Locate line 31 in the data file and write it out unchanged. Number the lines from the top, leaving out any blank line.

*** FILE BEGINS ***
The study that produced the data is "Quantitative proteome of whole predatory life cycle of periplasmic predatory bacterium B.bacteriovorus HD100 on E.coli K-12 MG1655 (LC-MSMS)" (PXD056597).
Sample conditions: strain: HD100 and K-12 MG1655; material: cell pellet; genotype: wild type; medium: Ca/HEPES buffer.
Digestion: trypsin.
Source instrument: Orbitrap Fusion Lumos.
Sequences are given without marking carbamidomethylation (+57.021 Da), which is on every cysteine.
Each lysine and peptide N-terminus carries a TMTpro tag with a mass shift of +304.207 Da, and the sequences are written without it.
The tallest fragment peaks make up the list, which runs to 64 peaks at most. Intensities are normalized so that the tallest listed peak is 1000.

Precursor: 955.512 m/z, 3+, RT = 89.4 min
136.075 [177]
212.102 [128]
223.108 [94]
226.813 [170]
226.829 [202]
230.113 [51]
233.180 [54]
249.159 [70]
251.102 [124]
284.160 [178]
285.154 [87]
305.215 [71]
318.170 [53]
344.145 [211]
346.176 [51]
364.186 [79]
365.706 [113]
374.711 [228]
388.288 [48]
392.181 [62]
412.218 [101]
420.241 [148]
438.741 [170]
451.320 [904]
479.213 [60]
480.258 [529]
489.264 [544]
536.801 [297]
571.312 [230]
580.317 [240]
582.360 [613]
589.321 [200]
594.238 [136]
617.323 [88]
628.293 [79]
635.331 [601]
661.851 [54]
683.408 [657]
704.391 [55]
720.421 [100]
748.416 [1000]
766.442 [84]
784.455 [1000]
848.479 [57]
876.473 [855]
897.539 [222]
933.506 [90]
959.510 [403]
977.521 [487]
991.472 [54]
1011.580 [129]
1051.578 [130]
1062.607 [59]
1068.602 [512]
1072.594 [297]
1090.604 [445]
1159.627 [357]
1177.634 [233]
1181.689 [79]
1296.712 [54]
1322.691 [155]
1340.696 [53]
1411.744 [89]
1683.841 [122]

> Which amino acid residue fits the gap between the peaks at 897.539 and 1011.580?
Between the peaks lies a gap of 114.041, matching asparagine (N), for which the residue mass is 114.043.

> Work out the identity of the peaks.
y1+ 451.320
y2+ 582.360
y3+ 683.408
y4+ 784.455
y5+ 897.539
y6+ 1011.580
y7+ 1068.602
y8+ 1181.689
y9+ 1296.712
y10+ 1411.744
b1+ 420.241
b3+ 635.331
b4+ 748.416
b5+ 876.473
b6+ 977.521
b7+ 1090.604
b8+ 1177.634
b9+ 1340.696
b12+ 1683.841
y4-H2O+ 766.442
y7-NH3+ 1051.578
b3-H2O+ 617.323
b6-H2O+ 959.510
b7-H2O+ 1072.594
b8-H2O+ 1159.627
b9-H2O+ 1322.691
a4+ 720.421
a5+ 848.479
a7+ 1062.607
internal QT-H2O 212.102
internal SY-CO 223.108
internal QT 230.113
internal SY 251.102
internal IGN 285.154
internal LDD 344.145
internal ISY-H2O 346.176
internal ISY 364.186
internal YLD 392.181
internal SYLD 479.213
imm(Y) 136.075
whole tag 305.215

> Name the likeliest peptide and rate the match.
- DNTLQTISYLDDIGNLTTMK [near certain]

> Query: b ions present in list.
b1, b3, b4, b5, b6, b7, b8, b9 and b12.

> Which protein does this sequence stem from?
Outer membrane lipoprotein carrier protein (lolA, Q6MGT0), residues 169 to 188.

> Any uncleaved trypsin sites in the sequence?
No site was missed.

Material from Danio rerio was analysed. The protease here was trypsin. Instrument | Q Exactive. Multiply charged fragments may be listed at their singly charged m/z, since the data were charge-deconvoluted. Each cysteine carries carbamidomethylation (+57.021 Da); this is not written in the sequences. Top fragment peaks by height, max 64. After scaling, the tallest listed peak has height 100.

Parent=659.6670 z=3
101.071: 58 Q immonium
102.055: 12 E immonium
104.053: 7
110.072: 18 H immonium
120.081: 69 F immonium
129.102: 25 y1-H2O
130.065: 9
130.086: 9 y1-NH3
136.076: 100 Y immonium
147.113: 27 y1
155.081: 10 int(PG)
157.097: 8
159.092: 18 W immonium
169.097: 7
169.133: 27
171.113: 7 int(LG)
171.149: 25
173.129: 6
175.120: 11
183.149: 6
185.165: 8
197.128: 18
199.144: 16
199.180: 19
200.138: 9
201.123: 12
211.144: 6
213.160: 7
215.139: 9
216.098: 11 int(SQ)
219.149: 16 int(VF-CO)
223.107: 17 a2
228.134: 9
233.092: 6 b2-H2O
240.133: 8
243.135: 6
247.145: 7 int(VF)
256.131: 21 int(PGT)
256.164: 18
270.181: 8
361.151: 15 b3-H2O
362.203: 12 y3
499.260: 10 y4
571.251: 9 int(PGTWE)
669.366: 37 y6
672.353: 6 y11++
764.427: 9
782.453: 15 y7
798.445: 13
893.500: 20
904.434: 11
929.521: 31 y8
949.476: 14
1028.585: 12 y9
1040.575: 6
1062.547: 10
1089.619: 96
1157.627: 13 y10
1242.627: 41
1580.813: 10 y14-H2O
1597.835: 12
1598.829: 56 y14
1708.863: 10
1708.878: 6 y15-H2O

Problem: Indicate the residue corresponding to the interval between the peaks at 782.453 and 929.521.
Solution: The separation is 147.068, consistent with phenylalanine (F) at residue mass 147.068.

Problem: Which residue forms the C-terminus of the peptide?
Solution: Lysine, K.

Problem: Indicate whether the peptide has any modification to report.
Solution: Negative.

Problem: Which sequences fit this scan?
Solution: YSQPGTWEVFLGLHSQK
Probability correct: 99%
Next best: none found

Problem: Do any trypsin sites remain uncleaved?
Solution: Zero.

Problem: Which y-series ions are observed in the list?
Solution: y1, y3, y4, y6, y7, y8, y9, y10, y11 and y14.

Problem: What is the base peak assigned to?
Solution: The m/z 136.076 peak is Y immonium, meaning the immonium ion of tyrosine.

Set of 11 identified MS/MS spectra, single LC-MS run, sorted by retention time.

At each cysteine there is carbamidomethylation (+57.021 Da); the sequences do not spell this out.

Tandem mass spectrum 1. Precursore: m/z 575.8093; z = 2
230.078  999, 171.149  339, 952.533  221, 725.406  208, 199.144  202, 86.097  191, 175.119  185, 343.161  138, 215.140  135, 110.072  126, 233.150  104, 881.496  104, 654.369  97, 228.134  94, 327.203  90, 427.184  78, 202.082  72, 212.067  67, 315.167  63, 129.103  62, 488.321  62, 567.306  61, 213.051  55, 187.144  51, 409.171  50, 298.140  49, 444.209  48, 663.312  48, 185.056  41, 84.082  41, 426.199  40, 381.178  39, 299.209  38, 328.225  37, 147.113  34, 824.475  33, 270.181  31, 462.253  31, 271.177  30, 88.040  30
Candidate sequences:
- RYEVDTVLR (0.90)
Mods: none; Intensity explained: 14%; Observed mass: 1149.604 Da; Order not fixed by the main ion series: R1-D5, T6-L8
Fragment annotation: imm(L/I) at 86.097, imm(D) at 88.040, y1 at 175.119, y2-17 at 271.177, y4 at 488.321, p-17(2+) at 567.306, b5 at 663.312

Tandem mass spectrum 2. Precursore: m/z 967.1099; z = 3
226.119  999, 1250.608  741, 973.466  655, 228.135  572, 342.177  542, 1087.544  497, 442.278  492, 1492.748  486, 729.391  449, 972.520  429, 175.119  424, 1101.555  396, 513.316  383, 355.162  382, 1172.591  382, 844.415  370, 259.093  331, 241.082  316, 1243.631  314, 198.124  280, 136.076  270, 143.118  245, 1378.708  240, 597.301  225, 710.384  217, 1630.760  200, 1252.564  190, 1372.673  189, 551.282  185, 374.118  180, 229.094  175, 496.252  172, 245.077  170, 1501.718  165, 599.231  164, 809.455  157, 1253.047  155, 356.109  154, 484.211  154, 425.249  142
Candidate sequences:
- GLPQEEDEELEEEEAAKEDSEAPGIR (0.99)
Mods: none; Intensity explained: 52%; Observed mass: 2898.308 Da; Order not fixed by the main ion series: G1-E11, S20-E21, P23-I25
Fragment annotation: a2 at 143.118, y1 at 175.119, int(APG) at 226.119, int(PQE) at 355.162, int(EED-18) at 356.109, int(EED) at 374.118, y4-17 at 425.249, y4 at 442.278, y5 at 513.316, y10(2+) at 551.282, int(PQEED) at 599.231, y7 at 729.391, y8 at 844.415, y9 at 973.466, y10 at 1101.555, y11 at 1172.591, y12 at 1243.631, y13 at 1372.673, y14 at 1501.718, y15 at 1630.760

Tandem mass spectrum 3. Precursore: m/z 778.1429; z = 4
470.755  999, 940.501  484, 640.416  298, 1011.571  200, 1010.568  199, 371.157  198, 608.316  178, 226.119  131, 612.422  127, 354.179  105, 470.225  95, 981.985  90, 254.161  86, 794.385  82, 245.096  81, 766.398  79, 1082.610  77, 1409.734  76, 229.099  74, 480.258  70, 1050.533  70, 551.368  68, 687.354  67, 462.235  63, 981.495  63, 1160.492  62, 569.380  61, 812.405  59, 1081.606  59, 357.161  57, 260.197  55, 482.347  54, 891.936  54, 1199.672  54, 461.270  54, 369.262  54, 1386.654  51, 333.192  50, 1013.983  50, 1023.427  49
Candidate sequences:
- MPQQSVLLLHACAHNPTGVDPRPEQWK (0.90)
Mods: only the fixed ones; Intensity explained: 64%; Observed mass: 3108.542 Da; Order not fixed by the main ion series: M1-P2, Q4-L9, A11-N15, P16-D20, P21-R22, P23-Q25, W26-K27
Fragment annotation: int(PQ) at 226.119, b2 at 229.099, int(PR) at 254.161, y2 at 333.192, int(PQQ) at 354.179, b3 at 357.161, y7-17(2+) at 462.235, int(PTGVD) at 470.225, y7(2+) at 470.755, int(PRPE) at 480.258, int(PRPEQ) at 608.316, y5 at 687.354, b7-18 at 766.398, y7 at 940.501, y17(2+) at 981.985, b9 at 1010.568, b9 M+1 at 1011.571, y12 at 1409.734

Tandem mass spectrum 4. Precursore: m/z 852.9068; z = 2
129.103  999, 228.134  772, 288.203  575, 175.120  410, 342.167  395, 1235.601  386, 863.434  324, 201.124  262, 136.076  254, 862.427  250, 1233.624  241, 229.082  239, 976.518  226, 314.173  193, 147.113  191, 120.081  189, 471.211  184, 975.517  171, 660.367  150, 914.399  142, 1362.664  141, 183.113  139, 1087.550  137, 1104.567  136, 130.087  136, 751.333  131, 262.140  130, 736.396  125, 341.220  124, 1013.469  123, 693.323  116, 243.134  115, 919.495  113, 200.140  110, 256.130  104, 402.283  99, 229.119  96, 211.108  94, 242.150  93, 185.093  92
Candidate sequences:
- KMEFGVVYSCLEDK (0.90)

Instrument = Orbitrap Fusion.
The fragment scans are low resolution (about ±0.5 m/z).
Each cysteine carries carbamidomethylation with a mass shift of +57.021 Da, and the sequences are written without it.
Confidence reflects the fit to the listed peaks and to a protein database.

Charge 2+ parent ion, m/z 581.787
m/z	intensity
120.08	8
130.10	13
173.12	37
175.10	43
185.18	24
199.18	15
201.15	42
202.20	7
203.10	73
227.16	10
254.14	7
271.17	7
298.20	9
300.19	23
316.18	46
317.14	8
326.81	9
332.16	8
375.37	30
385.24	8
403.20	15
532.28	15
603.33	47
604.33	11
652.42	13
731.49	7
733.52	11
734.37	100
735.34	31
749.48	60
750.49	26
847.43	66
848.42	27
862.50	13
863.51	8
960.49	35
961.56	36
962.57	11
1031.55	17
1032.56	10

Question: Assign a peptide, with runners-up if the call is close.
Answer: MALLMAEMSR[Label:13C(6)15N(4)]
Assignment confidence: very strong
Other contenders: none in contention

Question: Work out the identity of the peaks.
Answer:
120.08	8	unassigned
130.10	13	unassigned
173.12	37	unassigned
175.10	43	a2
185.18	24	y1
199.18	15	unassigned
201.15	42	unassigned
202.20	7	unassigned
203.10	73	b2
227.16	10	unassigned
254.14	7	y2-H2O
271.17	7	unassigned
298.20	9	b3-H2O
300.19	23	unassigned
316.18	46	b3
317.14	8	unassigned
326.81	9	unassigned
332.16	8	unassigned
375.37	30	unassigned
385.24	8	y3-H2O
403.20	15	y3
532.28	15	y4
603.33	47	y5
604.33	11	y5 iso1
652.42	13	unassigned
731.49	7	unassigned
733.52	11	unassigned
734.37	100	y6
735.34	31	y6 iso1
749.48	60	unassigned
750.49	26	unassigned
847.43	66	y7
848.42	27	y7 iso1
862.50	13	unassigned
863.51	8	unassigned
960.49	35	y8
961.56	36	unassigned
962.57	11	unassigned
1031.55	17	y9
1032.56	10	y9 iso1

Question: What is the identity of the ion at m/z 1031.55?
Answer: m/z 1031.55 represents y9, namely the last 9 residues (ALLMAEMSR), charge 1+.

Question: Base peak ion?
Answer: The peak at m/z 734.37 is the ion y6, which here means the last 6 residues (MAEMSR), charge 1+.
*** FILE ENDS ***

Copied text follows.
438.741 [170]